Online Gambling Bill Is Revived in Michigan

Michigan State Capitol sign

Michigan’s outgoing governor vetoed a bill to legalize online gambling in December, but bipartisan efforts will persist to pass a similar bill in 2019.

  • Online gambling legalization bill was passed by the Michigan legislature
  • Outgoing Governor Snyder vetoed the bill on his second-to-last day in office
  • Positive signs are that the two parties will pass a similar bill in 2019

Journey to online gambling legalization

The Michigan legislature, which is under Republican control, approved a bill to legalize online gambling in December. However, the outgoing governor, Rick Snyder, vetoed it as one of his last moves in office. Therefore, Michigan’s attempt to become just the fifth state in the US to have legal online gambling was at least postponed.

Because Snyder had been in office for the maximum period, he could not run for re-election in November, and Democrat Gretchen Whitmer is the state’s new governor.

The veto of this bill was a blow after a lot of bipartisan work had gone into it. State Representative Brandt Iden had attempted to push such a bill through for many years. It was difficult because the tribal and commercial casinos both have considerable political power and their interests often do not align with one another.

In the last week of the 2018 legislative session, the final version of the bill got the green light from the Senate. While the bill only explicitly mentioned poker, it was also going to apply to casino games once the proper regulations were put into place.

Why did Snyder object?

Snyder sent a letter explaining his vetoes before he left office. He said that he thought online gambling would jeopardize the existing iLottery and lottery revenues. He also felt that the Michigan School Aid Fund would not receive adequate funds from online gambling taxes.

Many experts rebutted his claims of potential cannibalization. They pointed at online gambling legalization in other states where no such issues arose.

The bill would have imposed an 8% tax on online wagering revenues, minus winnings paid out. The current tax rate for the three state casinos in Detroit is 19%. There are 23 tribal casinos in the state in addition to the three non-tribal casinos in Detroit.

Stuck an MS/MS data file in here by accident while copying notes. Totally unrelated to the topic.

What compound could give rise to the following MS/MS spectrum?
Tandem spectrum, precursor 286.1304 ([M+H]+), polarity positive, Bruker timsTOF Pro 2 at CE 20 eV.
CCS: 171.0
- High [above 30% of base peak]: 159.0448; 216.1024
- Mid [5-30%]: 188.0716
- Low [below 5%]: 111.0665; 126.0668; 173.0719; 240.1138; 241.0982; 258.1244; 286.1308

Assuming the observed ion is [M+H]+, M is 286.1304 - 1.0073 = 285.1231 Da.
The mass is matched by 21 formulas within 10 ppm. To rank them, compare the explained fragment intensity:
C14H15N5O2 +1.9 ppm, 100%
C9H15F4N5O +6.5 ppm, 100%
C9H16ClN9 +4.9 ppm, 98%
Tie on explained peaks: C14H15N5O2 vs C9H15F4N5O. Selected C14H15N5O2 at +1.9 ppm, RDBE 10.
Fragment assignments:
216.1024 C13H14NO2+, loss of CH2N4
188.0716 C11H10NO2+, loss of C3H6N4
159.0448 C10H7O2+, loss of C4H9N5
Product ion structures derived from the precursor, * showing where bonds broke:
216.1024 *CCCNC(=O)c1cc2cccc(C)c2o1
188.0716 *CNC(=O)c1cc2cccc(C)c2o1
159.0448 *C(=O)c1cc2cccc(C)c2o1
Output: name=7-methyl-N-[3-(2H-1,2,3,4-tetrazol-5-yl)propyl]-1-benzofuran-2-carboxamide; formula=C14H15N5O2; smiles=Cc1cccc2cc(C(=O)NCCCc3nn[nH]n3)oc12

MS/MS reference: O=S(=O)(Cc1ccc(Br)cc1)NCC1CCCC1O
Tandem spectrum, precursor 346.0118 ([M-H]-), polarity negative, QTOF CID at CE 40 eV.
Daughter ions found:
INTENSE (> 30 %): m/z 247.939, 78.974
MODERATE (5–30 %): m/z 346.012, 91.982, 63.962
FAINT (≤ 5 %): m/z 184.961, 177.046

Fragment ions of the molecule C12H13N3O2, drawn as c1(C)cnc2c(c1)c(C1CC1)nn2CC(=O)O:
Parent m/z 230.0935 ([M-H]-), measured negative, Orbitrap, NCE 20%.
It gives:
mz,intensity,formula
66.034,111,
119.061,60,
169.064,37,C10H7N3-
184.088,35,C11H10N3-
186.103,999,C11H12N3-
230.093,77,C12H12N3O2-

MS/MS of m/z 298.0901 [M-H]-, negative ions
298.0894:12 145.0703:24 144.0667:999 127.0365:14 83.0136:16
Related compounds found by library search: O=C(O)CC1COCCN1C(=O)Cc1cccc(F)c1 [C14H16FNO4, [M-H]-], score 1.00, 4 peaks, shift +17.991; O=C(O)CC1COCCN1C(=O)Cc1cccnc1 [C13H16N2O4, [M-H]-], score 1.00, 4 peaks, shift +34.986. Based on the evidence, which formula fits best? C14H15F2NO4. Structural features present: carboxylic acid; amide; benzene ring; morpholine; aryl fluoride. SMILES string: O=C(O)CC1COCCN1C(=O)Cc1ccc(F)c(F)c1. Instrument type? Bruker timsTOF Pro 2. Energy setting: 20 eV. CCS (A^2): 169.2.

These establishments will be able to apply for a license when the process begins. The allocation of the tax revenues was the main sticking point in the Senate. It is estimated that in the first year of having legal online gambling, tax revenues will increase by more than $140m (£110m).

New bill likely to pass

Detroit has been experiencing a lot of issues since the Great Recession. The city has finally been able to get out of its financial mess after having to declare bankruptcy. However, it needs new forms of economic development.

One major source of revenue for the city would be a tax on online gambling. The bipartisan approach taken for the legalization bill shows that this is a good idea. It can have hugely positive effects on the city and state as a whole.

Local businesses would see significant upticks in revenues, as well as the casinos themselves. There was huge disappointment after Snyder vetoed the bill on December 28. However, the support is so strong that a new bill is very likely to pass.

Supporters are focusing their efforts on informing the new governor about the many great benefits legal online gambling can have for the region. They do not want to face another veto.

Estimates from Amaya Inc. project additional revenues of as much as $60m (£47m) annually from the casinos in Detroit alone. There is also the problem that many residents of Michigan are using illegal offshore gambling websites. Therefore, the thriving black market is draining money that could be going to the state.

Both political parties are committing to working together to push this bill over the line finally in 2019. They are confident that Snyder’s veto will not last very long.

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